The pair would have the top two places sewn up in both races but Checa and Ducati were simply too strong for Sykes and a Kawasaki that was still peaking on a Saturday. Carlos kept cool in the opener before bolting at half distance, storming to a three second victory, before overturning a two second deficit in race two. Forty points was still an excellent return for Sykes although the maximum return propelled Checa into the series lead with Biaggi only managing a brace of fourth places, behind the impressive Leon Haslam on both occasions. Marco Melandri had been forced to play second fiddle within BMW with sixth in race one as good as it got.
A thrilling title battle was already shaping up but points and prizes were the last things on anyone’s minds 24 hours after Imola. On the same circuit which he’d finished seventh and ninth the day before, Joan Lascorz lost control of his Kawasaki at Piratella during a test run, slamming into an unprotected concrete wall at around 125mph. The paddock united in their support of the Spaniard who was left with a quadriplegic paralysis and no mobility in his legs, abdominal area or fingers. A burgeoning career had been tragically cut short.
The show had to go on and a depleted Kawasaki squad joined the rest of the teams at Assen for round three but an unwanted visitor was also going to join the action, rain and lots of it. The first deluge came on Saturday morning and created the first of many shocks to come in the Netherlands. With Max Biaggi only seventeenth in Friday qualifying, the change in climatic conditions left him stranded and a spectator for Superpole. The circuit had virtually dried by the business end of the afternoon and Sykes handed Kawasaki a welcome boost by maintaining his 100% pole record, putting a second between himself of the field.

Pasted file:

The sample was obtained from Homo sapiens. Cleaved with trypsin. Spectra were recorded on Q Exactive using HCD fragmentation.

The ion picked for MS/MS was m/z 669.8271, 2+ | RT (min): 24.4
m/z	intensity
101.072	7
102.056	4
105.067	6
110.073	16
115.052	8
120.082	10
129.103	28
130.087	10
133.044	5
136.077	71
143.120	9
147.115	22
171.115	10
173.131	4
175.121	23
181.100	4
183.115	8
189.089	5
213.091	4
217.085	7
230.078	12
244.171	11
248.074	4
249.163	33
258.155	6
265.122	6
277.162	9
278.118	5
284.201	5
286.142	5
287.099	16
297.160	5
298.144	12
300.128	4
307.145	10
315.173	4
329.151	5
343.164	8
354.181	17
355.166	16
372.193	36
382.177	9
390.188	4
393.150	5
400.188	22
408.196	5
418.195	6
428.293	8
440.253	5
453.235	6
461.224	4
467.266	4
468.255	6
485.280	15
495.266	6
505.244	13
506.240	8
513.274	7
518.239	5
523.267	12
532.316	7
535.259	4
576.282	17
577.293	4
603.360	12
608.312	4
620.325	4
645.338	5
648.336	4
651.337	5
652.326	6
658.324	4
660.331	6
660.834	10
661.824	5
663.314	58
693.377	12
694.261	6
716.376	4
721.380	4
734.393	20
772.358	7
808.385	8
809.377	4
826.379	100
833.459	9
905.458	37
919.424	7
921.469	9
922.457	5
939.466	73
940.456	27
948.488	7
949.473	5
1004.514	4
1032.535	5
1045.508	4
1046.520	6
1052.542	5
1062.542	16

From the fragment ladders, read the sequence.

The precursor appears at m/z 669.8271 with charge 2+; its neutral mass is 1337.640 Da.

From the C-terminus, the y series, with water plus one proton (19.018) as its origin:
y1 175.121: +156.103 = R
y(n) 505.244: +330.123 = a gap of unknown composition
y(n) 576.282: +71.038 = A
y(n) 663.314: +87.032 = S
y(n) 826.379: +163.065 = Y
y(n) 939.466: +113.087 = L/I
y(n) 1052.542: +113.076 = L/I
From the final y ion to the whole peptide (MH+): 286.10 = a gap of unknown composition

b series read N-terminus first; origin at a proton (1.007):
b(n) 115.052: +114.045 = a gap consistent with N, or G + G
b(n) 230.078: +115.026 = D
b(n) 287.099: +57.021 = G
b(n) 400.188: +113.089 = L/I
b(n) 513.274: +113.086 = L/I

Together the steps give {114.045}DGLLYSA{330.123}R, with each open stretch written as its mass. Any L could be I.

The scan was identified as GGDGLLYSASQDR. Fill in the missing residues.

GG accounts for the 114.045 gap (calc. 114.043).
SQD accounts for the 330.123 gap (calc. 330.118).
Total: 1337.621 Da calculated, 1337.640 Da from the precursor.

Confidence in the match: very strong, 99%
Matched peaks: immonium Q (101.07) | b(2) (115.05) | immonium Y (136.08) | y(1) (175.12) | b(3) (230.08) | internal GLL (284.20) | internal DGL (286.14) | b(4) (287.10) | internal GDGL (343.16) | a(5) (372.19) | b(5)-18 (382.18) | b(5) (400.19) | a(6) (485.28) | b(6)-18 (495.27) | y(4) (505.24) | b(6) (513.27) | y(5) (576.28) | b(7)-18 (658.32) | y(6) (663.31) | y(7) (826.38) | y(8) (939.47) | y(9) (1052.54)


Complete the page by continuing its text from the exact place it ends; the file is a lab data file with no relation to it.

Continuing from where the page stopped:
The heavens well and truly opened on Sunday, setting the scene for mayhem in race one. After a stoppage reduced the distance to nine laps, several riders took turns in crashing out of potentially winning positions with Ayrton Badovini among them when a maiden victory was in sight. Instead, that honour went to Sylvain Guintoli to the delight of the Effenbert Liberty team with Althea Ducati rookie Davide Giugliano beating his illustrious teammate to second. Biaggi stayed out of trouble to take fourth but Tom Sykes was eliminated by an engine failure while leading prior to the red flag.
The ZX-10R would hold up in race two but only carried Tom quick enough to finish sixth while a tyre gamble backfired on Checa, dropping him out of the points completely. That was enough to see the championship lead switch back to Biaggi, despite the Italian languishing back in eighth. As far as the win was concerned, a trip to Assen wouldn’t have been the same without a Jonathan Rea victory and the Ulsterman delivered for the fourth time in three years, denying Guintoli an unlikely double.
Looking after your tyres is a significant skill in modern day motorsport but the events of round four at Monza pushed the world’s top superbike riders to and beyond the limit. An issue with Pirelli’s treaded wet tyres began to rear its head in Superpole with the rubber seen to be breaking up on the high-speed straights. As a result, the riders agreed that racing wouldn’t be able to take place on those tyres on Sunday, and guess what happened.